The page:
Another key material used in batteries is cobalt, produced mostly in the Democratic Republic of the Congo. Only 100,000 metric tons of the rare metal are produced globally a year. But when controversy brewed over cobalt mining practices, Taoyuan-based Mechema Chemicals International began researching how to recover cobalt from petrochemical catalysts to reduce dependence on mining.
Yet even as Tesla’s stock price soars and sales of electric vehicles surge, Mechema Chairman Yen Lung-tsai seems in no rush to expand capacity, focusing instead on his next move. Lithium ion batteries currently being used in electric cars are expected to degrade by 2025 and start to be replaced, Yen says, which is why Mechema is developing technologies to recover cobalt and nickel from used batteries and recycle those materials back into the battery supply chain.
Tesla demands that its suppliers be both flexible and agile, and just as getting a foot in the Tesla door can be difficult, getting booted is equally unusual.
Quality and safety are the main tenets of any car manufacturer, and Tesla is no exception. Certifying suppliers can take three to five years, which is why Taiwanese companies, which account for 75% of Tesla’s supply chain in terms of numbers, are hard to replace.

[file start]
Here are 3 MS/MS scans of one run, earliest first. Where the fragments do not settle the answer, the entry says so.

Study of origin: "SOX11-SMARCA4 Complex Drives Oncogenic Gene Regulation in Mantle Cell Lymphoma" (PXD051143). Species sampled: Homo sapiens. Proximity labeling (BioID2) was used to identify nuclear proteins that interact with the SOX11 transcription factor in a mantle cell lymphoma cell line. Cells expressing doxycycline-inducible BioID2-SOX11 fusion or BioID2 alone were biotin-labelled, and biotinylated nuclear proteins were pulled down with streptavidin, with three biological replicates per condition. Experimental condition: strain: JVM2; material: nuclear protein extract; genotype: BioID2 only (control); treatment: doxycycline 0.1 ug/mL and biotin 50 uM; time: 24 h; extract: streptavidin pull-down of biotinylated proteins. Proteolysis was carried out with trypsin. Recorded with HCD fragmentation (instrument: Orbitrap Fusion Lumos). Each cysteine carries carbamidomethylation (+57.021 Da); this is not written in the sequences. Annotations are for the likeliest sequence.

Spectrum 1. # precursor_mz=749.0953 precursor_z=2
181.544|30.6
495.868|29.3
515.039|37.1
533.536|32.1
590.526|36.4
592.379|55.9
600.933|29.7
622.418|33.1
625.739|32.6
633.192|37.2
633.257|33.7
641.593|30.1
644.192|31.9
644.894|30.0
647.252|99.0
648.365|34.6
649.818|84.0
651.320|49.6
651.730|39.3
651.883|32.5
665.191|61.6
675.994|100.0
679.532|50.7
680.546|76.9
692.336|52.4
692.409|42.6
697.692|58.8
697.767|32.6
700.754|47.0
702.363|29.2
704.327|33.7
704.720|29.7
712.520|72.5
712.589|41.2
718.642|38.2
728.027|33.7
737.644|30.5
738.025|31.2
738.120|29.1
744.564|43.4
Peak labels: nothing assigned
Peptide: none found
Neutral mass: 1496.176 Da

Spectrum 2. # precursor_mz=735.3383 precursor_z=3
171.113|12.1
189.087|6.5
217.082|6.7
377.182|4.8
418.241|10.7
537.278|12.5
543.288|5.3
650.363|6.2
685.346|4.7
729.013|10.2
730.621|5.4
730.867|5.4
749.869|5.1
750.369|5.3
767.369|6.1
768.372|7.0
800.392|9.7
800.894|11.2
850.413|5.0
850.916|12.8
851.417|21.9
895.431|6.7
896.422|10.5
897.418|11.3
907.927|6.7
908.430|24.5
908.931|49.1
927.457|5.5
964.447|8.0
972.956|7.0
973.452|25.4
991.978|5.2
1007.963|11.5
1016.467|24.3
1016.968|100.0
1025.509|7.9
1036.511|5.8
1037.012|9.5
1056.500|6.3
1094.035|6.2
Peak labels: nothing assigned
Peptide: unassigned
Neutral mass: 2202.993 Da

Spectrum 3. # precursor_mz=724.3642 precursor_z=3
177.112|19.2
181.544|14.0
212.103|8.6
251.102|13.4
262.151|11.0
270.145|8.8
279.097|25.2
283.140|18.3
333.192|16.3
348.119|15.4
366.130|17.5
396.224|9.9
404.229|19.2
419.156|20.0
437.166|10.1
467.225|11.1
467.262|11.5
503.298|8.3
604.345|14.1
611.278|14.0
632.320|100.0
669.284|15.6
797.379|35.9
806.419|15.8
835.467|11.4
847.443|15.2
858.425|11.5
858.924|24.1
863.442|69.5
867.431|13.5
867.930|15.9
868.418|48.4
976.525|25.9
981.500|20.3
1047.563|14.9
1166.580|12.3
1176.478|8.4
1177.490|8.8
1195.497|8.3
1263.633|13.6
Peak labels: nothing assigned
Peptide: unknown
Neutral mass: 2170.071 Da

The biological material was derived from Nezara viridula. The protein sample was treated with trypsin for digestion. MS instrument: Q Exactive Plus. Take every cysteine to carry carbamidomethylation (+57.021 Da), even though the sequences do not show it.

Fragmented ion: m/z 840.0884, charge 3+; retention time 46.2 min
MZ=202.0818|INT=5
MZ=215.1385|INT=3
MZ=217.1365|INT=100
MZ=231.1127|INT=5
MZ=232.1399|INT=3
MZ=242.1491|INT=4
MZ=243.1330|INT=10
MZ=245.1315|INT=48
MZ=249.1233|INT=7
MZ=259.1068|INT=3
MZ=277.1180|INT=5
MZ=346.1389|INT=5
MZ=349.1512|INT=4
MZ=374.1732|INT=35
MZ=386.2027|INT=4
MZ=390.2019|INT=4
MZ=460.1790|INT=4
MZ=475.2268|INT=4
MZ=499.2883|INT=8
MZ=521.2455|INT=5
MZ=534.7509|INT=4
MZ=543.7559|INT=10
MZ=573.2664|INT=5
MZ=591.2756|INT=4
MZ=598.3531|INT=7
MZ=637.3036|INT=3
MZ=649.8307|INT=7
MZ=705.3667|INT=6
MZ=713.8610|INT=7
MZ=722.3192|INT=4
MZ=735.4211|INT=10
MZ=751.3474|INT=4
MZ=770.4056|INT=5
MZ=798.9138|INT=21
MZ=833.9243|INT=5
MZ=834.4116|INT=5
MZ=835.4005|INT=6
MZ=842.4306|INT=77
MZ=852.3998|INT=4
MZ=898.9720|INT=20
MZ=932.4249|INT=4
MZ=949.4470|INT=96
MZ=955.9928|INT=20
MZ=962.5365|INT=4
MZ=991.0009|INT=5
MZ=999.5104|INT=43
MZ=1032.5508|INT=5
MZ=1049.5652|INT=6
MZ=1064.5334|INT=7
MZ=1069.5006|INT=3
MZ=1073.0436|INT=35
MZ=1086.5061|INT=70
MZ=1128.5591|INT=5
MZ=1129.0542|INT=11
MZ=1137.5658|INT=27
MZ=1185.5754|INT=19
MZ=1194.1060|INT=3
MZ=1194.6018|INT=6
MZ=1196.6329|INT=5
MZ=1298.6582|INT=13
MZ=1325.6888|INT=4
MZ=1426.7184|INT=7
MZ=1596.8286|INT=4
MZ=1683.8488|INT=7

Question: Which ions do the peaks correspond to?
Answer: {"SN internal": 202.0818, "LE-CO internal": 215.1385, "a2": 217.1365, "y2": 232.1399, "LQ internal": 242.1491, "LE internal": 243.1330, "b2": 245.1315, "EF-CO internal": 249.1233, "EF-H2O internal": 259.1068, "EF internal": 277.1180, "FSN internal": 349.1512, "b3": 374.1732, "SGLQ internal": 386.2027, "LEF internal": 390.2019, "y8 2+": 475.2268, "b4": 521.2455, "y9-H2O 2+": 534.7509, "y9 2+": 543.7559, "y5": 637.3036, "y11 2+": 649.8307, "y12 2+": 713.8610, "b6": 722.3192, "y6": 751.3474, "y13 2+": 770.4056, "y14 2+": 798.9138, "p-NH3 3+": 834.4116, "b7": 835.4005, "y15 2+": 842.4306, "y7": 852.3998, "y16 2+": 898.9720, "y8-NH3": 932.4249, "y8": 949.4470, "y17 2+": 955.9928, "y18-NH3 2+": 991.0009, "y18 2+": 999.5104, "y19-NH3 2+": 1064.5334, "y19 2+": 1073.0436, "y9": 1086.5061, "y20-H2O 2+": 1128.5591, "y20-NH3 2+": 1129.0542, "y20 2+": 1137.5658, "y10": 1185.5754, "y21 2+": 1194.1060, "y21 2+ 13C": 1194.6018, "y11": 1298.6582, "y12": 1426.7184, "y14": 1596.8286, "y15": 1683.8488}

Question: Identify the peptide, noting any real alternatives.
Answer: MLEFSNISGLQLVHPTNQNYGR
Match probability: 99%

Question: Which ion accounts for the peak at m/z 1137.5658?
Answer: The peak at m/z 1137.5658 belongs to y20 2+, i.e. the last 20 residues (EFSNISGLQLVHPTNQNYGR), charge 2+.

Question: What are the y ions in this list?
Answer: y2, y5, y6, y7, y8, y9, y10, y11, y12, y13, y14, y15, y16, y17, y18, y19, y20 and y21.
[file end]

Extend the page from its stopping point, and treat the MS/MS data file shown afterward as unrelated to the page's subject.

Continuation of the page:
In the future, however, Taiwanese factories may have to consider setting up shop in China because Tesla is demanding an increase in the percentage of locally sourced parts for its Chinese-made cars. For the Model 3, the goal for local content is 80% by the end of this year, up from 30% when the car was first produced there. Currently, Tesla’s production in China accounts for 20% of its worldwide output.
Alternatively, Taiwanese vendors could decide to develop markets outside of China. “Taiwan has competitive advantages in markets outside of China,” says Hota’s Shen. “The opportunity at the very least is 750,000 Tesla vehicles.”
A key part of the third plant Hota is building in Chiayi is an R&D center featuring seven divisions, with the materials, production processes, and defect strategy divisions all focused on quality issues. Shen says Taiwan should not be satisfied simply with supplying Tesla, but instead have the courage to pursue an electric car dream and develop its own brands.